Without 46 million year-old bacteria, turtle ants would need more bite and less armor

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Credit: Photo by Jon Sanders.

You've probably heard about poop pills, the latest way for humans to get benevolent bacteria into their guts. But it seems that a group of ants may have been the original poop pill pioneers — 46 million years ago.

A new collaborative study, published in Nature Communications, determined that turtle ants (Cephalotes) are able to supplement their low-nitrogen diets by passing helpful bacteria from older ants to younger ones through anal secretions. Once this is done, the now-internalized microbes (tiny bacteria) naturally produce the nitrogen necessary for turtle ants to survive.

"Turtle ants eat a lot of food that is hard to digest and contains few essential nutrients in accessible form," said Jacob Russell, PhD, an associate professor in Drexel University's College of Arts and Sciences and the paper's senior author. "The fact that they can subsist on such diets and have moved away from aggressively competing for more optimal food resources with other ants is almost certainly a function of their investment in symbioses with gut bacteria."

Carried out by researchers at Drexel, the University of California San Diego, the University of Pennsylvania, Harvard University, The Rockefeller University, Calvin College, and the Field Museum of Natural History, this multi-institution, international study was spearheaded by Yi Hu, PhD, while finishing a postdoc at Drexel, and Jon Sanders, PhD, a postdoc at UC San Diego.

The study was inspired by work Russell did with Carrie Moreau, PhD, and Naomi Pierce, PhD, in Pierce's lab more than a decade ago when they discovered that many ants with low-quality diets harbored specialized bacterial symbionts – likely to supplement their diets.

It turned out that turtle ants were a great example of this. While many ants attack other animals for their food or scavenge the carcasses of dead animals, turtle ants rely on foraging for nectar, pollen, fungi and other resources from plant canopies. They also consume urine from mammals and bird feces, which do contain lots of nitrogen — but in forms inaccessible to animals without the aid of microbes.

To test whether the gut bacteria significantly contributed to the ants' nutrient intake, the researchers kept some of the turtle ants in a lab, put them on a diet of urea (the main waste in urine), and gave them antibiotics — which killed their gut bacteria. In this case, the ants weren't able to get the nitrogen they normally did when on a diet strictly made up of urea.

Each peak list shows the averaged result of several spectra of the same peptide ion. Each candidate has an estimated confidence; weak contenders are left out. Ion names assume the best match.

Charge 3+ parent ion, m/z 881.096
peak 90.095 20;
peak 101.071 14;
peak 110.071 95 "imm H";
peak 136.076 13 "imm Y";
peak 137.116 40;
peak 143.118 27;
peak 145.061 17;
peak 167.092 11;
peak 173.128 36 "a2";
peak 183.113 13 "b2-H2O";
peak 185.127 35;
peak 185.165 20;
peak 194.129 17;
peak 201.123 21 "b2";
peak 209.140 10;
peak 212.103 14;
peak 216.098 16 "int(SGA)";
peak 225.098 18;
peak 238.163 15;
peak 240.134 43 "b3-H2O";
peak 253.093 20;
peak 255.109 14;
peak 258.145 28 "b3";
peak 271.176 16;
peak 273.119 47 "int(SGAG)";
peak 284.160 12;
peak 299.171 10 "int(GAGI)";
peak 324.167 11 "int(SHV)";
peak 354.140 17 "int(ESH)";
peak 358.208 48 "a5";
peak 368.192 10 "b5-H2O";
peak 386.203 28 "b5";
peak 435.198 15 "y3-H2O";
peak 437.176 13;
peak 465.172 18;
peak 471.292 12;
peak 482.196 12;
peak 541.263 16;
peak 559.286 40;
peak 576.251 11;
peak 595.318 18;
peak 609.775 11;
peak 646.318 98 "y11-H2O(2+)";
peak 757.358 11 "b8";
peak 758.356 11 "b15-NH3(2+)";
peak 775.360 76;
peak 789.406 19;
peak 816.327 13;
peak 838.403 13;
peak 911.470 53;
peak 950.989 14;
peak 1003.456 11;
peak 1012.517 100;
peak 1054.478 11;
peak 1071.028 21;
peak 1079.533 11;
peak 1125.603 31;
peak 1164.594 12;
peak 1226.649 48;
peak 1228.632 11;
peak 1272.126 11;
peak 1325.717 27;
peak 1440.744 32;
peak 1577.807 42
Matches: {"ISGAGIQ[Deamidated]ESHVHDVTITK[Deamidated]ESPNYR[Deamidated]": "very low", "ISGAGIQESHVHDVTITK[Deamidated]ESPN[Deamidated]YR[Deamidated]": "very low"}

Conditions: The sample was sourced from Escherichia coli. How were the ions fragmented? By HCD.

Finding that turtle ants keep nitrogen producing bacteria in their guts shows how they can survive so well while eating foods that so few other animals seem to want.

With a seemingly reduced use for offensive capabilities, in conjunction with their shifts to these lower quality diets, turtle ants have lost many traits that other ants utilize to compete for or attack their food.

"These ants have evolved reduced mandibles — jaws — and lost the ability to sting," said Russell. "As a result, they are not very good at preying on living invertebrate animals or scavenging dead ones. This also means they have lost features that are integral to competing with other ant species."

In turn, the ants evolved more passive defenses, like thick armor and "a specialized caste of adults that use their heads to plug the entrances of their hollow tree branch nests," Russell explained.

What's interesting is that the thick defensive armor these ants developed requires a good deal of nitrogen, which again points back to the importance of turtle ants' symbiotic relationship with their gut bacteria.

"That armor may be possible due to the large contributions gut microbes make to their nitrogen budgets," Russell said.

Since the microbes are so important to their lives, it would seem that turtle ants have also evolved a way to protect them.

"These ants develop a fine-mesh filter near the start of their digestive tract, which may insulate their downstream gut microbes from foreign invaders. This has likely helped to reinforce the integrity of these ancient bacterial communities," Russell said.

Direct information on the functions of ant-associated bacteria has been relatively limited, with leaf-cutter and carpenter ants making up the majority of this knowledge. So knowing that turtle ants benefit to such a degree from their bacteria — especially that microbially provisioned nitrogen may be essential to their survival — is significant.

"This work illustrates that members of complex communities can evolve together, laying the groundwork for future research on how these organisms evolve in response to reliable partnerships," Russell said.

Mammals, like us, have a complex set of bacteria in our guts that may have also evolved with hosts for millions of years — albeit in a much less specific fashion. Knowing now about the turtle ants and their symbiotic bacteria raises further questions about how we developed, ourselves. At the same time, it may also provide answers.

"The turtle ant system — which is relatively simple — may prove useful in helping us to model questions about our own partnerships with microbes and how important they are for human health," Russell concluded.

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Frank Otto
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